How to write speeches for a same-sex wedding

Having written quite a lot about speeches for almost everyone in “conventional” weddings, I have been asked many times for some tips on writing speeches for same-sex weddings.

wedding speeches at same-sex weddings

If you are making a speech at a same-sex wedding the most important homework you can do is to research your audience very carefully

At first glance that may seem a reasonable question. But having attended a number of same-sex weddings as well as bi-sex weddings, I find that one fact springs up at me time and time again, like the handle of a rake I just stepped on.

That is, what the hell difference is there? Weddings are about two people who love each other who want to formalise their relationship and share that with their families and friends. End of. Did I miss something here?

Anyway still, in some social circles, we’re expected to regard same-sex weddings as, er, different … until such time as everyone gets on with the fact that they’re not. It’s true to say that such things are changed for the better via evolution, not revolution. [Read more…]

What to write to bereaved parents – Part Two

It’s one thing to write about what to write in general terms. But when it happens to you, and the deceased child is a relative, wow – does that really bring it home.

What to write to bereaved parents

My cousin whom we lost a few days ago aged just 31. What the hell can I say to his parents? What can anyone anyone say to his parents that might help them?

On Tuesday this week I sat in my car after attending an excellent business networking launch of a new group and, feeling in a good mood, I took my phone off “silent” and looked through my messages.

One from one of my favourite cousins, a French-speaking Belgian (my mother was Belgian) began with the words – in French – “I am devasted to tell you that our son was killed in a motorcycle accident in the Philippines on Sunday.”

He was 31 years old. [Read more…]

What to write to someone whose child has died

Have you ever said or written something, trying to be helpful when someone’s child has died, only to realise that was probably the worst thing you could have done?

what to write to bereaved parents

Nothing can possibly replace or compensate for the child they lost.

Some years ago my next-door neighbours got married. As we lived in adjacent terrace/town houses, were good friends, and it was summer, we opened up both homes for a circular party which went on until well into the next day and on arising that next morning I found various sleeping bodies in my house with no idea who the hell they were.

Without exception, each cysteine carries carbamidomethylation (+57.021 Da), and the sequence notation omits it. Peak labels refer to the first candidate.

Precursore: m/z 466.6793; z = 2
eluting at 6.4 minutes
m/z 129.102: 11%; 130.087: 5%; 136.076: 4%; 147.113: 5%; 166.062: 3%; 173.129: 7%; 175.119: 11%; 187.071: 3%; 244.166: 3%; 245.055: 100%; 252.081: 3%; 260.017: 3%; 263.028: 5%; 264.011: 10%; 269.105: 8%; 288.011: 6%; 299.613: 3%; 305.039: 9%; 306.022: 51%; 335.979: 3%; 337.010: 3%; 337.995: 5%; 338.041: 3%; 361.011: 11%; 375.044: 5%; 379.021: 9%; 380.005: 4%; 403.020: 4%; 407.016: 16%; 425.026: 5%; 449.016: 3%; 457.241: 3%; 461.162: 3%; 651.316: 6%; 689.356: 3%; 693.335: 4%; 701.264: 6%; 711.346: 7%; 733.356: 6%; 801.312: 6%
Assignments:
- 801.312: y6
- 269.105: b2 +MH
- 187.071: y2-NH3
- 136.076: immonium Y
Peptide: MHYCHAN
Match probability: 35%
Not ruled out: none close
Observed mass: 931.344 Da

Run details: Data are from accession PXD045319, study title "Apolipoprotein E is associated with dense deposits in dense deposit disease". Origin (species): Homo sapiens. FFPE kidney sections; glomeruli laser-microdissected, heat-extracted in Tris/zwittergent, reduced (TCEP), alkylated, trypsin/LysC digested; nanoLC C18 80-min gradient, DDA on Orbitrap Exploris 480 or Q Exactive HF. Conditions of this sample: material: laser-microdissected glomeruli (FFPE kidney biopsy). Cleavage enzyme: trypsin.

No worries: all were wedding guests and the bride, groom, my partner and I managed to make a hangover-curing breakfast for all before booting them out and returning to bed to catch up on sleep. The wife was pregnant at the time. At full term she went into labour, and delivered their son, Jack. He died a few hours later. [Read more…]

What do we want to write better in 2019?

I don’t mean this in a commercial way, but rather as in what from your heart do you really want to share with others in this coming year when we’re focused more than ever on deeply personal issues like mental health, mindfulness, happiness, positivity in the light of political, social and ecological darkness?

Do we want to write more about politics?

I don’t, for sure. I don’t dare.

What will we write about in 2019

What can we write about in 2019 that will help address our current issues?

Looking out through my electronic window a.k.a. my desktop screen, all I can see is a childish, petulant bully in the USA … a frightening face-off in our neighbouring France … courteous, amiable and utterly confused political squabling in the UK’s parliament … terrifying geological realities in Indonesia … all symptoms that remind us that we’re simply festering little pimples on the backside of a churning world. [Read more…]

What NOT to write to cancer patients – please

Having had cancer twice myself, I cringe sometimes at the comments well-meaning people write on social media to a friend or acquaintance who is “battling” cancer. Encouraged by the tabloid media who love to dramatise cancer even more than it deserves, with “gruelling treatments,” “terrifying surgery,” “fighting for their life” and other exaggerated clichés, commenters tend to turn someone’s cancer journey into World War 3.

how not to write to cancer survivors

Much as the media love these terms, we cancer survivors never talk about “cancer-free” or “all-clear.” With cancer, you learn never to think “never.”

Some comments that may not do as much good as you’d like, and why …

“You’re strong – you’ll beat it!” Unfortunately cancer doesn’t discriminate about who it hits – it can occur in the fittest of athletes as easily as it can in someone who is physically weak. [Read more…]

Happy Thanksgiving, USA!

Have a wonderful Holiday!

Thanksgiving greetings

 

Be careful when carving the turkey…Cartoon about Thanksgiving

 

And don’t go too wild on Black Friday!

Thanksgiving article

 

 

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